Citation: Fogg CN, Kovats DE, Berger B (2017) 2017 ISCB Innovator Award: Aviv Regev. PLoS Comput Biol 13(6): e1005558. https://doi.org/10.1371/journal.pcbi.1005558
Published: June 30, 2017
Copyright: © 2017 Fogg et al. This is an open access article distributed under the terms of the Creative Commons Attribution License, which permits unrestricted use, distribution, and reproduction in any medium, provided the original author and source are credited.
Funding: CNF was paid by ISCB to write this article.
Competing interests: The authors declare that no competing interests exist.
2017 marks the second year of the ISCB Innovator Award, which recognizes an International Society for Computational Biology (ISCB) scientist who is within 2 decades of having completed his or her graduate degree and has consistently made outstanding contributions to the field. The 2017 winner is Dr. Aviv Regev, Professor of Biology at the Massachusetts Institute of Technology (MIT), a core member and chair of the faculty of the Broad Institute of MIT and Harvard, and a Howard Hughes Medical Institute (HHMI) investigator. Regev will receive her award and deliver a keynote address during Intelligent Systems for Molecular Biology/European Conference on Computational Biology (ISMB/ECCB) 2017 in Prague, Czech Republic (July 21–25, 2017).
Aviv Regev: Seeing cells as life’s smallest circuits
Aviv Regev (Fig 1) first pursued her studies in a unique interdisciplinary program at Tel Aviv University, where she planned to focus on math and computer science (https://www.hhmi.org/scientists/aviv-regev). However, she discovered her interest in biology in the classroom of evolutionary biologist Eva Jablonka. Regev said, “I found biology because of her—in my first year as an undergrad, I took a genetics course with her in what is now called the ‘flipped classroom’ style. It was all abstract and inferential, and I was hooked.”
Image credit: courtesy of the Parker Institute for Cancer Immunotherapy.
Before starting her PhD thesis at Tel Aviv University, Regev began to really think about cells as computers, particularly how they are comprised of circuits. Regev’s deep interest in this concept started at a conference where new approaches for modelling concurrent computations were featured, and she immediately considered this as a way to model cell circuitry. She was able to develop her ideas into a PhD project under the mentorship of Udi Shapiro and Eva Jablonka, and she recalled, “No one was working on this type of project. I did, however, have the great fortune to find Udi, who listened to my idea. He thought it was important. He didn’t want to work on it himself, but he wanted me to be able to work on it.”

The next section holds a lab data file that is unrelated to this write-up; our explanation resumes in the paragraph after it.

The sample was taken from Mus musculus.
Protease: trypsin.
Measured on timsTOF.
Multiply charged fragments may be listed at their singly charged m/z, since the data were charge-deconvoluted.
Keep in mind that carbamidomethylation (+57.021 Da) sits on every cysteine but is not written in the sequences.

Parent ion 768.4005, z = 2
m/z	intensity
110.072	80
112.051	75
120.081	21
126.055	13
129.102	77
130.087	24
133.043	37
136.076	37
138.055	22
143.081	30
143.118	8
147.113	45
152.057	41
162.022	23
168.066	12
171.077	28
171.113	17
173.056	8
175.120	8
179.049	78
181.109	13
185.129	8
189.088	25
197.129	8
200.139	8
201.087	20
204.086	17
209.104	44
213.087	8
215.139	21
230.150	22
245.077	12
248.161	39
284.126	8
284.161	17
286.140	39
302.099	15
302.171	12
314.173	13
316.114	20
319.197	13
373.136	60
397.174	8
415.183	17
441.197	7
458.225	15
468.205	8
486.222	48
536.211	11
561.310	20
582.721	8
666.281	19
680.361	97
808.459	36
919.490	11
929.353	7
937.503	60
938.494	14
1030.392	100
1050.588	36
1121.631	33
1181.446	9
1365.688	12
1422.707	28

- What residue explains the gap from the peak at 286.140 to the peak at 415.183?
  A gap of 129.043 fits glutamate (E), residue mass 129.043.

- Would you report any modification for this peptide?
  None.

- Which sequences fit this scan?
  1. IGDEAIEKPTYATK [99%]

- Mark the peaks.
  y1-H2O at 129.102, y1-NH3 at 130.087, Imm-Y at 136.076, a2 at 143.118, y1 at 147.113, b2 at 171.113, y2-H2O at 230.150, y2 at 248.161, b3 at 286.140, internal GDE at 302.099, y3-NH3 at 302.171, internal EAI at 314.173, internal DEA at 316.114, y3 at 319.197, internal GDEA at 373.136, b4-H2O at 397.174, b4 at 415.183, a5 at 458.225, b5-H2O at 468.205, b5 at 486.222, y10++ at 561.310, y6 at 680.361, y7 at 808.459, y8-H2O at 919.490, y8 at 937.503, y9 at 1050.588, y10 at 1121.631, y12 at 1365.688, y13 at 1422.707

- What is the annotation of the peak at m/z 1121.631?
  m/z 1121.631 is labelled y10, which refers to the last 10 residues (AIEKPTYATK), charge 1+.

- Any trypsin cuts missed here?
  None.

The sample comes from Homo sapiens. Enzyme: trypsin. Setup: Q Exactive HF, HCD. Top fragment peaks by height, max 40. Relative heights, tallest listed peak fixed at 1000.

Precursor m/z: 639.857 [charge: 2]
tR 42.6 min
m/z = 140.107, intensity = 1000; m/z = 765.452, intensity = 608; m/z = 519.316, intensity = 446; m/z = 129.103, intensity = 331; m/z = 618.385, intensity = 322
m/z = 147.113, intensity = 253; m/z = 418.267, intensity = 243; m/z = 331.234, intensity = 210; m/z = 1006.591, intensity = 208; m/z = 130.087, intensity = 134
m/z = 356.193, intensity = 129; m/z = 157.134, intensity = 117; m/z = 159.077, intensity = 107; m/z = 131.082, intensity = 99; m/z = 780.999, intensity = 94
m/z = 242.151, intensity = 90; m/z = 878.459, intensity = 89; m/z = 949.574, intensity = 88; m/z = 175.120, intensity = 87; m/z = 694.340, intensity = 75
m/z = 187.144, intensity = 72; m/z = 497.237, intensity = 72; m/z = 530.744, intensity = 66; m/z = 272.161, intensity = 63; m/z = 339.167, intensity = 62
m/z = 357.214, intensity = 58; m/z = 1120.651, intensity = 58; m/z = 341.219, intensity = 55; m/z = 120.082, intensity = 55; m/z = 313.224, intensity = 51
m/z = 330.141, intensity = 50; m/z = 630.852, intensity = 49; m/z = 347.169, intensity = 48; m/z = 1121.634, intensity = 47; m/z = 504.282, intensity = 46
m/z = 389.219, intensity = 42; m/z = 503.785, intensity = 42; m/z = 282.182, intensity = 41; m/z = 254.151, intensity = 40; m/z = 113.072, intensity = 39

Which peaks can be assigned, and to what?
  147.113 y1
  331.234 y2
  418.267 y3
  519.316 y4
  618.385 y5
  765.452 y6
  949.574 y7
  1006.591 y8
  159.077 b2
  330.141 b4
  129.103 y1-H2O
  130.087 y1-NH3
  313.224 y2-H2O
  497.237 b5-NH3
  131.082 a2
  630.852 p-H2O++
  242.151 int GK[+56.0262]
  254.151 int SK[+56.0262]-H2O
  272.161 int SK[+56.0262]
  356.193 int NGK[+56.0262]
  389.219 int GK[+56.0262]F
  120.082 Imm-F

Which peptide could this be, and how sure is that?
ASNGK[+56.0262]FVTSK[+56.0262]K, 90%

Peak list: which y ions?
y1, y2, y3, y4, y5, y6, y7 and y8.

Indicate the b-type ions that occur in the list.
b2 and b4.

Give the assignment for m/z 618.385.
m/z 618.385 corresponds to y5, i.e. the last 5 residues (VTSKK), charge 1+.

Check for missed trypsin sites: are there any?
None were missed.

Regev completed her PhD in 2002 and was selected to be a Bauer Fellow at the Center for Genomics Research at Harvard University, which gave her an intellectual community as well as freedom and funding to build a small independent research group. She continued to pursue her interest in modelling cell circuits using gene expression and genomic data, and with her colleagues, she developed several widely used algorithms and computational tools, including Module Networks and Synergy. She received early support from Andrew Murray at Harvard University, who shared Regev’s view that it was critical to deeply understand both theory and experiments.
In 2006, Regev was given a joint faculty appointment at MIT and the Broad Institute, and she started applying her cell-circuit modelling algorithms to understanding different cell types, particularly cells of the immune system. Once again, Regev struck out on an independent line of research. She recalled, “Many people were not focused on circuits. But that was OK. I wanted to build and be part of a community that would open a new direction.” Eric Lander at Broad—a long-time supporter of female and young scientists with leadership potential—stood behind and supported Regev’s independent scientific vision at this critical point in her career.